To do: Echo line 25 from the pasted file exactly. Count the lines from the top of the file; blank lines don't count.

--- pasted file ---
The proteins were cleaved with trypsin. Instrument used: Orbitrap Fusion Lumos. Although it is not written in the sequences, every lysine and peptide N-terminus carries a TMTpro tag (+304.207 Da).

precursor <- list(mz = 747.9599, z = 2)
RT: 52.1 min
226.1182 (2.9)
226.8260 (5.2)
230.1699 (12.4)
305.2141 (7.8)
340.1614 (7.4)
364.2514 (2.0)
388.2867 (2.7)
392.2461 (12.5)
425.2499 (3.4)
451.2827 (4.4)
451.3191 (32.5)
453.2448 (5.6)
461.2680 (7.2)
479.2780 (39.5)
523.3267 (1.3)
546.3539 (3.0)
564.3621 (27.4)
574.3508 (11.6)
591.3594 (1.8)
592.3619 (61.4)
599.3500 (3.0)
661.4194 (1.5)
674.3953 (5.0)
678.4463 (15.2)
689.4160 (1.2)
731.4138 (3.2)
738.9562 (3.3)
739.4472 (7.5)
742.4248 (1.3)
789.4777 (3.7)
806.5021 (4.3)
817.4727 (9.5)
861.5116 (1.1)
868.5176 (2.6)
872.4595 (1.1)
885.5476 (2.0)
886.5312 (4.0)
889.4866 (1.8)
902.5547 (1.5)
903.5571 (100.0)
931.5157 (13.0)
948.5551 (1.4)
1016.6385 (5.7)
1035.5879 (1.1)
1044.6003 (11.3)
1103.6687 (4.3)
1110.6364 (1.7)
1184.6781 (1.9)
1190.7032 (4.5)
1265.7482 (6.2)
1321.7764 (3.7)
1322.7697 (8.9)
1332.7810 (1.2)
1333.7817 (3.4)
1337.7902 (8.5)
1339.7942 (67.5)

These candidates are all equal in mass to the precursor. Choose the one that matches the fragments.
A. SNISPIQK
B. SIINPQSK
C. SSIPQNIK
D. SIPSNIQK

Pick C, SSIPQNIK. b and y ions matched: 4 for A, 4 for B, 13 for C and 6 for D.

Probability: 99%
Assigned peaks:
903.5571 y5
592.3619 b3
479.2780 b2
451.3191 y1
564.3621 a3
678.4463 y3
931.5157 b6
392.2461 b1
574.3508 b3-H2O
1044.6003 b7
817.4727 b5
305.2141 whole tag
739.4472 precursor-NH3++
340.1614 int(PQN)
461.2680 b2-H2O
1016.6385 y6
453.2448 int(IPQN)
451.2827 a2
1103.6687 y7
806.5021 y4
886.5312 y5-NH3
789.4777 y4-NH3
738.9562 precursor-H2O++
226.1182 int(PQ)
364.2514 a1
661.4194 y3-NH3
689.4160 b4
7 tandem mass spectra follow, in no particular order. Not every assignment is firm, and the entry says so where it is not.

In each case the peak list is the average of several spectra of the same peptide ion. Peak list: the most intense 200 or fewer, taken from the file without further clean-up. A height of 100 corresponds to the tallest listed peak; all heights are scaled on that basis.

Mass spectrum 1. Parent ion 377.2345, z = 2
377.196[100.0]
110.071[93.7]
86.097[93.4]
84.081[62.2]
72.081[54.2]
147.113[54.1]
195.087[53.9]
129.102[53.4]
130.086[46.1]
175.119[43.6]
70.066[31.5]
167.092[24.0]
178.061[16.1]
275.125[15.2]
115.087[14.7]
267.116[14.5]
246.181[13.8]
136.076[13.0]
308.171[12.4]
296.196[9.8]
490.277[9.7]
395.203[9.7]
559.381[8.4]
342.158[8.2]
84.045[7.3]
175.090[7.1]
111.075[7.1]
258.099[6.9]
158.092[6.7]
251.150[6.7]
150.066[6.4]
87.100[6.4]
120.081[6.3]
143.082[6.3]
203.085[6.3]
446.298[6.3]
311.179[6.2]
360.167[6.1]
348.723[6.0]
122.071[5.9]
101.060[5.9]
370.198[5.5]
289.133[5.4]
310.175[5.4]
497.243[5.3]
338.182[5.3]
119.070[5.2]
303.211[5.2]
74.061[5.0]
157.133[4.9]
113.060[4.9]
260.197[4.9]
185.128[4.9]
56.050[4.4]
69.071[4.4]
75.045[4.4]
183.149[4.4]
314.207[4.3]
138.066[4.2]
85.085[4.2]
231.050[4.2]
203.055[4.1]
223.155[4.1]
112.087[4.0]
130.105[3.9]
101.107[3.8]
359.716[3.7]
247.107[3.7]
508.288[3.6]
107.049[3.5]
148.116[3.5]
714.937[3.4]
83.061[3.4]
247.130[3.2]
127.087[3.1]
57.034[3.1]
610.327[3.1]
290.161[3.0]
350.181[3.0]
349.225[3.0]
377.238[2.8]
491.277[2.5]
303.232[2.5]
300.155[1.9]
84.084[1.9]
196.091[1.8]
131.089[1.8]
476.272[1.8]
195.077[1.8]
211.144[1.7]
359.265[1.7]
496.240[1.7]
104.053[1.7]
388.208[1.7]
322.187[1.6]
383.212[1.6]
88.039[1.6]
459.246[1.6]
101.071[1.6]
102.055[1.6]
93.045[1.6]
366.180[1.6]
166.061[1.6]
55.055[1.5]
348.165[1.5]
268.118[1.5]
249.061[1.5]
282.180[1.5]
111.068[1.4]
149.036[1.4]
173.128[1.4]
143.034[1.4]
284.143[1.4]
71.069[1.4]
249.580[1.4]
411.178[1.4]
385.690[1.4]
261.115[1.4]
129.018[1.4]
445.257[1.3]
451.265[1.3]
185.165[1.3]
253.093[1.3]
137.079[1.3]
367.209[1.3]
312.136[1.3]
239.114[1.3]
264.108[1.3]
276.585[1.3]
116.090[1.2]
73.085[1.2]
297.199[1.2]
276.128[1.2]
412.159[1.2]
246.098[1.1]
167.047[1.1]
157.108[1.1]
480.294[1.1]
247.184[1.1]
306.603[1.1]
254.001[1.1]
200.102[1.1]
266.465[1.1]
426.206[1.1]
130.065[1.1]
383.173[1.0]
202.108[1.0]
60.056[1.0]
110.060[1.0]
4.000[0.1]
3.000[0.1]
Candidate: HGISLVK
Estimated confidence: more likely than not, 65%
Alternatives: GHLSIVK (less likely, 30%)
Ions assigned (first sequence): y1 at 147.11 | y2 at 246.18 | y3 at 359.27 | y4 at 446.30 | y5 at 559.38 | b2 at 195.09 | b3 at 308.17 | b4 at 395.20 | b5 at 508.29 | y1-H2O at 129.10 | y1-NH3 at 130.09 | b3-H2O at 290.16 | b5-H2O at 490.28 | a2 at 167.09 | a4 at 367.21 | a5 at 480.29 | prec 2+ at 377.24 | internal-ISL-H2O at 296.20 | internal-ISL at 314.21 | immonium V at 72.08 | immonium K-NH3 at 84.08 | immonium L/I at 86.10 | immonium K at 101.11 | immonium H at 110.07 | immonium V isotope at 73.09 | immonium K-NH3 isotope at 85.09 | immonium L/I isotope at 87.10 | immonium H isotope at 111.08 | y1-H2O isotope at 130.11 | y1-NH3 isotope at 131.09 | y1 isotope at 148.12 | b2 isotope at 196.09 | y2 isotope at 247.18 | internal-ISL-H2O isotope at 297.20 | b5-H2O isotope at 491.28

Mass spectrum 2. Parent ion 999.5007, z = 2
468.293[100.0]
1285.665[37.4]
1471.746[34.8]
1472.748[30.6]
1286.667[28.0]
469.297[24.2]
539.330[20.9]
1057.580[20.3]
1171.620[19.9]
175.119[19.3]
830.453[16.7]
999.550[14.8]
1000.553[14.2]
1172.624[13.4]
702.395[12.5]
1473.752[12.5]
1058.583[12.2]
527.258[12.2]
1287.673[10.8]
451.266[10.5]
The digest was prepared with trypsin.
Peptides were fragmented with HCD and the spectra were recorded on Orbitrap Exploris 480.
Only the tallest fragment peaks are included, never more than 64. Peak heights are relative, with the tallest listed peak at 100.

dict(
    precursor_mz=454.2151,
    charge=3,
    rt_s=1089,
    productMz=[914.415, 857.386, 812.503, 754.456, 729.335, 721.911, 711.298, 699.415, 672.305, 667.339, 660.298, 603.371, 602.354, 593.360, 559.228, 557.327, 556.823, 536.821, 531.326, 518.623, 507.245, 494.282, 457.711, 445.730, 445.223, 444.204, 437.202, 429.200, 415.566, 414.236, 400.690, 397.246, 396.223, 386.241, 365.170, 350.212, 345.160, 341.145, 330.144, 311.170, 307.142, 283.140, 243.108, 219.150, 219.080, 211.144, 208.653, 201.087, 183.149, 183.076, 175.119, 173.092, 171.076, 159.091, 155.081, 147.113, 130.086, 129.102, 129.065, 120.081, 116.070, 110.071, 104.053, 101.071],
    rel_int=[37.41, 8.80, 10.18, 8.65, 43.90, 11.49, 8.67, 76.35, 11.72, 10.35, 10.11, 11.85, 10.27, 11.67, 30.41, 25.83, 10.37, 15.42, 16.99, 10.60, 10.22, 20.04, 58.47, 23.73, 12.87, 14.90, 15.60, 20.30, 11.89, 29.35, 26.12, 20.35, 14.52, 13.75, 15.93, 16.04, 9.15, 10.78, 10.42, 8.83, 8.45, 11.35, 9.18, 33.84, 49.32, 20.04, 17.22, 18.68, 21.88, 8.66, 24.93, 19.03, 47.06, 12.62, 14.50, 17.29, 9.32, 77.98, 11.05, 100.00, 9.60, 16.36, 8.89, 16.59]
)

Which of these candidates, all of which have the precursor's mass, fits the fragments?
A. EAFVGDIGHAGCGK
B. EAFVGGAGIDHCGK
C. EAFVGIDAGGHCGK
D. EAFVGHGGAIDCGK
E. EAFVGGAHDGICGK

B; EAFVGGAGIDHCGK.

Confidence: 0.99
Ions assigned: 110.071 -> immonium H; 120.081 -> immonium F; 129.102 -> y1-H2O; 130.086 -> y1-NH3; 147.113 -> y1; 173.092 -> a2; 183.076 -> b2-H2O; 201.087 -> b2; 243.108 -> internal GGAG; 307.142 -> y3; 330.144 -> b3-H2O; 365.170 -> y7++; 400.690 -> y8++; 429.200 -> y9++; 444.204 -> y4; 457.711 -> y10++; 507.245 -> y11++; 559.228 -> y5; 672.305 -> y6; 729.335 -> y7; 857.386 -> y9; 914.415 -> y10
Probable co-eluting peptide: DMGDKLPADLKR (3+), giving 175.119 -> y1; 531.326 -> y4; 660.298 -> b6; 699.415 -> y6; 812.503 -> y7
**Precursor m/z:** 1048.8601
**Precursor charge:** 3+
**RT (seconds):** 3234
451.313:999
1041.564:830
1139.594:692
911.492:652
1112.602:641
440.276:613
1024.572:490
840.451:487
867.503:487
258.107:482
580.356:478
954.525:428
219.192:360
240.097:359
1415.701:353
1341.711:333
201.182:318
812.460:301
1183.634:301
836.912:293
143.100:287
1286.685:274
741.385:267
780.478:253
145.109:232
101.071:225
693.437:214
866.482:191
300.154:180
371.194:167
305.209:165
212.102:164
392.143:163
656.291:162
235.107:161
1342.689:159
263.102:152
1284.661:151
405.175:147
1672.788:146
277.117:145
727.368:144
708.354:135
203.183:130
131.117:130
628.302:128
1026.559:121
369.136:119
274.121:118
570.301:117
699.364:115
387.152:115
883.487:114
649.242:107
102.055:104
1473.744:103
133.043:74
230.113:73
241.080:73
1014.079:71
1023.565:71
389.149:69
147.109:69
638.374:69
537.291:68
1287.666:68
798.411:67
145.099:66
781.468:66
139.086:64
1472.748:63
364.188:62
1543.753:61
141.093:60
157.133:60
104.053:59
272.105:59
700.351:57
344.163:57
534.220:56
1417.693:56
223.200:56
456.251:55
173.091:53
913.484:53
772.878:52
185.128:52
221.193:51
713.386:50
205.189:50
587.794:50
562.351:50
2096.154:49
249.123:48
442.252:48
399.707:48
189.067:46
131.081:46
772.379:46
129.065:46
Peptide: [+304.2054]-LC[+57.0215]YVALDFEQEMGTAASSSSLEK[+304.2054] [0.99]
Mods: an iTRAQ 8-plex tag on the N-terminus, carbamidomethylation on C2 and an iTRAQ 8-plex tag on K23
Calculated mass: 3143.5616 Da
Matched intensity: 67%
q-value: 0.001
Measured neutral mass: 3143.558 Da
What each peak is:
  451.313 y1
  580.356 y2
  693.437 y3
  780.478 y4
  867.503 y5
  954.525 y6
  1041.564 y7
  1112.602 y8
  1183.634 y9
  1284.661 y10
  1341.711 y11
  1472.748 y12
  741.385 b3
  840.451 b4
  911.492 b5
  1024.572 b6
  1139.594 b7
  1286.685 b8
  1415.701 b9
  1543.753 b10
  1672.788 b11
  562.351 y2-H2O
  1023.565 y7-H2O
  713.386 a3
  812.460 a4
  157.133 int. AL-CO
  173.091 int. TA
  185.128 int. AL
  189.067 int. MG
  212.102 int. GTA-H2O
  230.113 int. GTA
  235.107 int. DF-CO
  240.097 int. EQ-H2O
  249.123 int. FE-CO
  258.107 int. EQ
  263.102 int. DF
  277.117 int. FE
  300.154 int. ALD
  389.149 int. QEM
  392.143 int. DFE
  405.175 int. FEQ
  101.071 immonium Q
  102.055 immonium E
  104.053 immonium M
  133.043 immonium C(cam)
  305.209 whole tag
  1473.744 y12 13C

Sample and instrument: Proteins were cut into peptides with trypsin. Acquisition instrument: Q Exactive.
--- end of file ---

661.4194 (1.5)